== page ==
Tuesday, July 02, 2002

Over the long weekend, my wife and I took advantage of a discount offer at our local dvd rental outlet and grabbed 3 films with a common theme: Troubled Relationships. They were from 3 different angles, and were done in 3 different countries.

The Canadian entry was Last Wedding, a comic drama about the simultaneous disintegration of 3 relationships.
* The central one was between a couple who married too hastily. The husband, Noah, went through an evolution of wanting to grow their love, changing to wanting to smooth the wife's rough edges, regardless of love, to finally desperately wanting out. Throughout, the wife Zipporah remained self-centred and abraisive, bribing his good graces with the occasional affection. In all, a dysfunctional take on being trapped by marriage.
* They were friends with another couple, Peter and Leslie, who had been living together for 4+ years. He was a lit prof at UBC, who had a meaningless fling with a student, and his infidelity brought the destruction of his relationship. This couple gave the impression of no longer seeing each other, taking each other for granted, but the amoral inclinations of Peter had no leg to stand on when he was found out. Or rather his rationalizing was flatly rejected by the injured party.
* The most interesting couple was Shane and Sarah, he an art-inclined idealist architect, she an upwardly-mobile pragmatist architect. The destruction of their relationship is the most jarring; as they grew in opposite directions, their relationship tensions grew. But just when they realize the sacrifices required to save their life together, they deem it not worth the effort and split without trying.

In all, a pleasant enough movie, although not terribly deep. The scenes of infidelity between Peter and his student certainly avoid glorifying affairs, with the viewer feeling as dirty about dumpster-sex (literally, at one point) as the participants. 2.5 out of 5 on the Stevometer.

If you enjoy subtitled films, then do check out the Italian entry in the tryptich, Bread and Tulips. It was a charming, quirky comedy, in which Rosalba is accidentally left behind at a stop on a bus tour. Rather than hitchhike home, she takes a personal vacation from her family and goes to Venice on a whim, meets several odd characters (suicidal Icelandic landlord, holistic healer neighbour, klutsy amateur private investigator, anarchist old florist). She resumes her music playing, and finds love, joy, and contentment. Of course, her family misses her terribly -- her husband cannot convince his mistress of several years to iron his shirts, and her son takes up drugs. Rosalba finally comes home, resigning herself to where she belongs, until she is convinced to leave her husband once (well, twice I suppose) and for all. Very much playing on the theme of how would you do things differently if you could start over.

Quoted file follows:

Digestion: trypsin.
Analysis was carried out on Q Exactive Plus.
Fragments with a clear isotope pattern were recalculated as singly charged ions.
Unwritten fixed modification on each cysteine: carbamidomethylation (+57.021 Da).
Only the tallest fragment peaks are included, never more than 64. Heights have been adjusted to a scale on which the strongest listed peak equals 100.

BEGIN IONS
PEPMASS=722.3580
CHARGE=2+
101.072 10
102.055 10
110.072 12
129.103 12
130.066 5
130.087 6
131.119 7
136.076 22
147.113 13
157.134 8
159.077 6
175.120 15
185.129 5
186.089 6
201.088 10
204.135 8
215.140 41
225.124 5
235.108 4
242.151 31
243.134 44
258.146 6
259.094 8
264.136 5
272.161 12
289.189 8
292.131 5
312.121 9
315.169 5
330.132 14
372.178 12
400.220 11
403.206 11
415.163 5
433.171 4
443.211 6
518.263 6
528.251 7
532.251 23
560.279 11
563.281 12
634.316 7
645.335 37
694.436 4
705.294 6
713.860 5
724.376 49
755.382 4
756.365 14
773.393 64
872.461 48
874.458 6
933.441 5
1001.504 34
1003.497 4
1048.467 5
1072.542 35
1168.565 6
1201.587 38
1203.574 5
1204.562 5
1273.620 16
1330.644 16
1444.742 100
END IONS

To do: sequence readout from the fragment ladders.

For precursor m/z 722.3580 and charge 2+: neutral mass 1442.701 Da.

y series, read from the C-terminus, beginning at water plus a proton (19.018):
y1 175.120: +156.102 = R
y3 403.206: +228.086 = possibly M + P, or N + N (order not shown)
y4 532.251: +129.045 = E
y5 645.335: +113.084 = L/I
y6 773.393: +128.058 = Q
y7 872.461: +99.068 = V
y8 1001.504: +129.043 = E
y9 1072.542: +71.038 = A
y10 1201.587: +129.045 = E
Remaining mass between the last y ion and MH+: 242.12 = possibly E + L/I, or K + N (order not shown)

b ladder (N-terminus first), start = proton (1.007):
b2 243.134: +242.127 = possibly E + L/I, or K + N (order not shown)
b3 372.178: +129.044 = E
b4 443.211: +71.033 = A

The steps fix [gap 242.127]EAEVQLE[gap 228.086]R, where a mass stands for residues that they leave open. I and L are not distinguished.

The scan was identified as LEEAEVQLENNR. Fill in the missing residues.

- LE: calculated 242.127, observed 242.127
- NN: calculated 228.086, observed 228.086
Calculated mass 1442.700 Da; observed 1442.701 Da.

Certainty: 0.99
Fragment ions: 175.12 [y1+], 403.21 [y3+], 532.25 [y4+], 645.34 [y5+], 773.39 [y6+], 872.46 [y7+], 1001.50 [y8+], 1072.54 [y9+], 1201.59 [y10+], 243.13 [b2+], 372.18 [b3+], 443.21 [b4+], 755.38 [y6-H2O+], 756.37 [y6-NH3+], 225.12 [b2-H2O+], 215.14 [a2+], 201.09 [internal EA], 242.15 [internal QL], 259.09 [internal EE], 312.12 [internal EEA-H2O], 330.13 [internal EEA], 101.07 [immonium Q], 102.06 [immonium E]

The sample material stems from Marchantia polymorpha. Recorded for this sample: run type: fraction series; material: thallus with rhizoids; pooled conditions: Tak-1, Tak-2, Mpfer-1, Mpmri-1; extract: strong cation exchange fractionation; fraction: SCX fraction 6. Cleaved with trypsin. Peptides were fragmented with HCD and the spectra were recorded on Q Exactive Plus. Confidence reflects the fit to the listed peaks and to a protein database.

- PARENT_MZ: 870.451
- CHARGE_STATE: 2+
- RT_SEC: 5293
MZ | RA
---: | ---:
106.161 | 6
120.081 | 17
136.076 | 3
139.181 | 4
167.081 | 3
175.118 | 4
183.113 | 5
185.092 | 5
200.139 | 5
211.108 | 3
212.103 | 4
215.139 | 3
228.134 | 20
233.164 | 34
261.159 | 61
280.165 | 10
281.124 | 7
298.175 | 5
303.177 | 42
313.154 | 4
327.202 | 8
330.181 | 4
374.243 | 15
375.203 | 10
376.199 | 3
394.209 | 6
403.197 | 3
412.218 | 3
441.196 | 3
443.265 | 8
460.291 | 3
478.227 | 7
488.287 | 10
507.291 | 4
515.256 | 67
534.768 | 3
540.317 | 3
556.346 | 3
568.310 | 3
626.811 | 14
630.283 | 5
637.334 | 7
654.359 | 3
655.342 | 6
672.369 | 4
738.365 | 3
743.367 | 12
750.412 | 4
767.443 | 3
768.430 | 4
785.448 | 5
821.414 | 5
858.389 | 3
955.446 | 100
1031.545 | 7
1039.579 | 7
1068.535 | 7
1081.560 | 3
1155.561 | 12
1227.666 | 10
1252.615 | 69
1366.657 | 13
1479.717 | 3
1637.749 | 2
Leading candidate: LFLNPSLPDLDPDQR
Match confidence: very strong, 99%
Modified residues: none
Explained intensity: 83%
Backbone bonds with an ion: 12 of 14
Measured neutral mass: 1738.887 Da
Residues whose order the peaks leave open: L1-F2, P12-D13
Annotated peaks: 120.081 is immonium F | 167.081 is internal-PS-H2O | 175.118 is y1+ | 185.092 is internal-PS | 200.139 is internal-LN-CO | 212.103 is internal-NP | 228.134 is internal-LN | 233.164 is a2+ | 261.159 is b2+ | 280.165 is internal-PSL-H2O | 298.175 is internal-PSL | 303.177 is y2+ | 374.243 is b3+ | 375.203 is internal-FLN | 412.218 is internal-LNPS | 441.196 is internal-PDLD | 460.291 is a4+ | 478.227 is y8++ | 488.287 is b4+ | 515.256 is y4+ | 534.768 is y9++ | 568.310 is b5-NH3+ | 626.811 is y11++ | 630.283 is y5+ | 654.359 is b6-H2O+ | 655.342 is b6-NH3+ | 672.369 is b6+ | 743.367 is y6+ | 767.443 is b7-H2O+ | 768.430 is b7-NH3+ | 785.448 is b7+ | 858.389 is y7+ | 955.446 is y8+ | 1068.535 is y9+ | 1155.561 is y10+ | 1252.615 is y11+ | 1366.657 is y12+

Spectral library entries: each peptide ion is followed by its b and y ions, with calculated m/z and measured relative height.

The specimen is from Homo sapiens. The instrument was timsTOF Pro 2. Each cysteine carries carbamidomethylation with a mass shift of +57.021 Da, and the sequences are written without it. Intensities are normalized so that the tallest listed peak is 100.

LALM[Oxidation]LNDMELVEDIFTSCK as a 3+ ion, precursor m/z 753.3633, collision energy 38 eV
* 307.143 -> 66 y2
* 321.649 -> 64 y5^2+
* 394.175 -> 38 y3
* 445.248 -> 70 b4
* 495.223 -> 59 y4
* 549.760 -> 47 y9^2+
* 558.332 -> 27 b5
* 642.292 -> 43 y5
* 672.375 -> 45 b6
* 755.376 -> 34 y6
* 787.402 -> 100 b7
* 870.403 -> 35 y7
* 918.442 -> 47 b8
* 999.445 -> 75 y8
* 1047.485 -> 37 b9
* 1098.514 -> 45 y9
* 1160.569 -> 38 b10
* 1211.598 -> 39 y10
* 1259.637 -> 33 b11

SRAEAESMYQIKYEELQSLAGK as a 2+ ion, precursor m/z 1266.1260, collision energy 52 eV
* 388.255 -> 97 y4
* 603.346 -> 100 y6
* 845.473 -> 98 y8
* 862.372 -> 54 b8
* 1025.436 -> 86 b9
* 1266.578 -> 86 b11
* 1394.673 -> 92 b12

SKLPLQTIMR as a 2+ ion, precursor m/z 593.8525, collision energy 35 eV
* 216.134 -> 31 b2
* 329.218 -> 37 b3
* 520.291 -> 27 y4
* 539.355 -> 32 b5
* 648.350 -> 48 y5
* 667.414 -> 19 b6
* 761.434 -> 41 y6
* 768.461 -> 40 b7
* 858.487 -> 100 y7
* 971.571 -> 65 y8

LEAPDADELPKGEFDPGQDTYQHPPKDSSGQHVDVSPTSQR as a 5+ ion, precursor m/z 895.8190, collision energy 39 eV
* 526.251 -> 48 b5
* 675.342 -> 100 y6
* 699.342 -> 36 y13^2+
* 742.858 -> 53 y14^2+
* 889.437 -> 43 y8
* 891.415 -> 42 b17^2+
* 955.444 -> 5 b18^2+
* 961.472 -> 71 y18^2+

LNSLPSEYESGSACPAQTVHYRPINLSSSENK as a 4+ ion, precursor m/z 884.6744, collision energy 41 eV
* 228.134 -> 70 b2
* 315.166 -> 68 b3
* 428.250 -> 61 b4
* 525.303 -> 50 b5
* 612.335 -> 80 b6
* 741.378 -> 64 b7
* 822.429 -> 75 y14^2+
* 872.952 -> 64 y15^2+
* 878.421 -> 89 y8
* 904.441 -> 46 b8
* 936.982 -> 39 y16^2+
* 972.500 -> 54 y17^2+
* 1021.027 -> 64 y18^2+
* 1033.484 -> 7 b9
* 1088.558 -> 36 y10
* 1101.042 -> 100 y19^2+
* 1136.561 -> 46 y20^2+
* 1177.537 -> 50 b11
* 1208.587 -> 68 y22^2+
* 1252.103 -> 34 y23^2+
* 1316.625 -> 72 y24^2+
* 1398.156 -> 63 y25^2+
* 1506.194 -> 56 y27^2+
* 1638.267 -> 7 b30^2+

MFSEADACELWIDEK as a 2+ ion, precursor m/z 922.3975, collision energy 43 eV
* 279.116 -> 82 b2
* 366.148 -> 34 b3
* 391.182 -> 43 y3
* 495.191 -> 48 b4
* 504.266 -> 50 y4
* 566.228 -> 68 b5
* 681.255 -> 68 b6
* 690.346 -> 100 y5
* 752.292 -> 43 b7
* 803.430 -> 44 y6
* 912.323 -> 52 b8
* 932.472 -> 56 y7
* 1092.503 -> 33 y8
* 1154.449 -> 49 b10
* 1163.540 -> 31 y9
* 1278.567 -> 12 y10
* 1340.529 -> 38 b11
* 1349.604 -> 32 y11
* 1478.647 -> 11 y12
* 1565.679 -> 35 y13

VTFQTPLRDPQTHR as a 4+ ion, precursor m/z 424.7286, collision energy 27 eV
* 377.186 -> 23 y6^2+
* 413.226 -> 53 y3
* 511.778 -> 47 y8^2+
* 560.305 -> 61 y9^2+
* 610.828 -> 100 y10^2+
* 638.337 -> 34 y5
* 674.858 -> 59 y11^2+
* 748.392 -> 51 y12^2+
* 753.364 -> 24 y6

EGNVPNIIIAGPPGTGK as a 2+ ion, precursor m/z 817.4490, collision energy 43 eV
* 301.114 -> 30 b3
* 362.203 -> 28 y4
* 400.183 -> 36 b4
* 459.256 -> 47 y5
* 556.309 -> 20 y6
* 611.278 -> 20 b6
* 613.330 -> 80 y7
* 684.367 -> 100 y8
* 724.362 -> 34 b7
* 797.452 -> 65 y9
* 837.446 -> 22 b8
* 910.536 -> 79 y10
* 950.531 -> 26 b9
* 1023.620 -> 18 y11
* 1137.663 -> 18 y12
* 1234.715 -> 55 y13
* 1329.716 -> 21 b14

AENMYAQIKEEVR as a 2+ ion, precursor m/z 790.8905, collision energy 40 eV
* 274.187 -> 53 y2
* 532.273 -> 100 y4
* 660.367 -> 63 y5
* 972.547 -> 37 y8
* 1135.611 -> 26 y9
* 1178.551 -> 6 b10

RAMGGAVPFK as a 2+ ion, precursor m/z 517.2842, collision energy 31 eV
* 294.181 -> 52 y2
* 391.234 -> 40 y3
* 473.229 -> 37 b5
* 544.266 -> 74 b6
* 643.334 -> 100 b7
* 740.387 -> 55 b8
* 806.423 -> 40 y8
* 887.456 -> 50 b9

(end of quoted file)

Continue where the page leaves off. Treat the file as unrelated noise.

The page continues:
It's a pleasant romantic comedy, but true to the mold, the husband is an unsympathetic and unfaithful dud, so the viewer is strongly in favor of her dumping him. Her departure also brings a moment of redemption for the son, who joins her in Venice in the end. It's an enjoyable film, possibly a good discussion starter on divorce, faithfulness, and other related themes. Probably my favourite of the 3, give it 4 stars out of 5.

The final film was Hollywood's Dinner With Friends, in which Gabe and Karen are devastated to learn that their longtime friends Tom and Beth have split up. Tom has felt unloved by Beth for years, and so he leaves her for another woman. His actions, to his surprise, not only break up his family, but ripple out into relationships with Gabe and Karen, and their relationship with each other. Gabe presents a powerful argument against the pursuit of one's own (usually sexual) happiness, which I found surprisingly strong, given the American origins of the film -- not a medium known to argue against individual pleasure and fulfilment. It was a variation on the theme in the CS Lewis essay "We Have No 'Right to Happiness'" (if I was on the ball I would have included a Lewis citation in the review!)

There was something missing in the film, though -- Grace. Neither Gabe nor Karen were able to show any grace to their friends, and this coldness eventually ended any hope of friendships surviving the divorce. Equally guilty, neither Tom nor Beth showed any grace to each other, or to their friends. They became hostile when their friends refused to take their side, not giving them the space to make up their own minds, or to be hurt by the actions.

In all, an excellent discussion starter for the theme of Grace, and not bad for other relationship themes either. It is rated R, but I cannot figure out why -- you'll hear worse language waiting at a bus stop, there was no sex or violence, and only the briefest of nudity. A pleasant evening, and I'll give it 3.5 / 5.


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